Loft conversions are a great way to increase the space and value to your home. They can be costly and complicated, but thorough planning and design can make the procedure of your loft conversion as smooth as possible. There are several different factors that can vary among loft conversions, so it’s important to have a architectural survey carried out on your existing loft to know what sort of conversion will be suitable. If other conversions have been done on similar properties in your street, check and see which conversions have been done.
Loft conversions can be done in many homes, however your pre-existing loft should have at least 2.2-2.4m of ceiling height to be able to carry out a conversion as some of this space will be lost to supplemental insulation or alterations to the roof height. If you do not have the necessary ceiling height, modifications can be made to the pre-existing roof or floor of the loft, but this will be costly. Also take into account the positioning of the staircase, as you will need a suitable location for a permanent staircase on the floor below the loft.
There are a few different varieties of loft conversion. Rooflight and dormer window loft conversions are the most straightforward. Rooflight conversions will simply require the installation of rooflights into the existing roof profile, while dormer windows are vertical windows with their own small roofs that are positioned in the pre-existing roof. Dormer windows add headroom in situations where it might be limited. There’s also the more expensive hip to gable and mansard style loft conversions, but these will drastically increase the size of the area.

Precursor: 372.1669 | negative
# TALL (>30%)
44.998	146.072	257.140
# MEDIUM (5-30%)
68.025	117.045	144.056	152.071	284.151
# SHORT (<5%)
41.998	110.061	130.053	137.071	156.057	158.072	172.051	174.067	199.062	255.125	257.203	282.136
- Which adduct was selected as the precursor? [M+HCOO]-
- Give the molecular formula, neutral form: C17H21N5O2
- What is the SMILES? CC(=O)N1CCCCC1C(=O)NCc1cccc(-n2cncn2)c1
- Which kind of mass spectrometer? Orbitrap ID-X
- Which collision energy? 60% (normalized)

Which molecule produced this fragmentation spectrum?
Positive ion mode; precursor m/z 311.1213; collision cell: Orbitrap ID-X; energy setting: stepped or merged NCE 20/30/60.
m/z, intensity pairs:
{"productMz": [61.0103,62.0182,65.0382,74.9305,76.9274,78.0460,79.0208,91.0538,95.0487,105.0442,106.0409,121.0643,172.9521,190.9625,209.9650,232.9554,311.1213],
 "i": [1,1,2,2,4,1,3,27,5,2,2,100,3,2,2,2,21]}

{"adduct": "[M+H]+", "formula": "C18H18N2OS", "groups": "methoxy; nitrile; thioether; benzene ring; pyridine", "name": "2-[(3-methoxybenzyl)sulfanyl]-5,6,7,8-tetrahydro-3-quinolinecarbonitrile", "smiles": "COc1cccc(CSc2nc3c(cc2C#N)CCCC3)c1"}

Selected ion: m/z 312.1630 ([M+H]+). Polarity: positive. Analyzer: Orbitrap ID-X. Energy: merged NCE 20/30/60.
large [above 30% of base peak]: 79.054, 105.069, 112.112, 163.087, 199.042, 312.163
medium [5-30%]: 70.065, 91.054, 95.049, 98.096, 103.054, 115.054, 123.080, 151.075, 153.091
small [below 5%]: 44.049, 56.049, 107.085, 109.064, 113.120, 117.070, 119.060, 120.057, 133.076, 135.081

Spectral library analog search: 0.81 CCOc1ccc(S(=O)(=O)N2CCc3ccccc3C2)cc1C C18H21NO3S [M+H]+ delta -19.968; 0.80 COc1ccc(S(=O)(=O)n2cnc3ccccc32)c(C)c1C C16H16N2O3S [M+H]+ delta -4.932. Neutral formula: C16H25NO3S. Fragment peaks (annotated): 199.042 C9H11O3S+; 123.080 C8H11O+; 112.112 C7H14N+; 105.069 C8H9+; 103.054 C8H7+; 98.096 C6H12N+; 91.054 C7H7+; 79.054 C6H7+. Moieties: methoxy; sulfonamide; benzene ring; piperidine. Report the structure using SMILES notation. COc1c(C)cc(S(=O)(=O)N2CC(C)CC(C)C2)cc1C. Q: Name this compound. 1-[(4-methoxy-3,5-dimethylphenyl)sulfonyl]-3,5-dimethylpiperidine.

Some loft conversions, particularly more straightforward styles like rooflight or dormer conversions, will be covered by permitted development rights and accordingly not require planning permission, as long as you do not intend on changing the size of the structure of the existing roof. Hip to gable and mansard conversions tend to require planning permission. If you’re in a conservation area you will need planning permission, which will usually designate the sort of conversion that can be used, as it will need to be a design that complements the area. If any of the walls of the loft are terraced, you will need a Party Wall Agreement. Building regulations will apply to all elements of loft conversions.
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The Scottish region of Lanarkshire, usually shortened to Lanark, is found in the central lowlands and historically is the most populated county in the country. The county is home to significant areas such as Motherwell, East Kilbride, Coatbridge and Airdrie. In 1975 the county council was abolished and split up into brand new Council Area; North and South Lanarkshire. North Lanarkshire is the fourth greatest inhabited area in Scotland with above 322,000. South Lanarkshire is now Scotland’s fifth greatest authority with a populace of 310,000. Make sure to make the most out of your property with trustworthy home enhancement experts locally.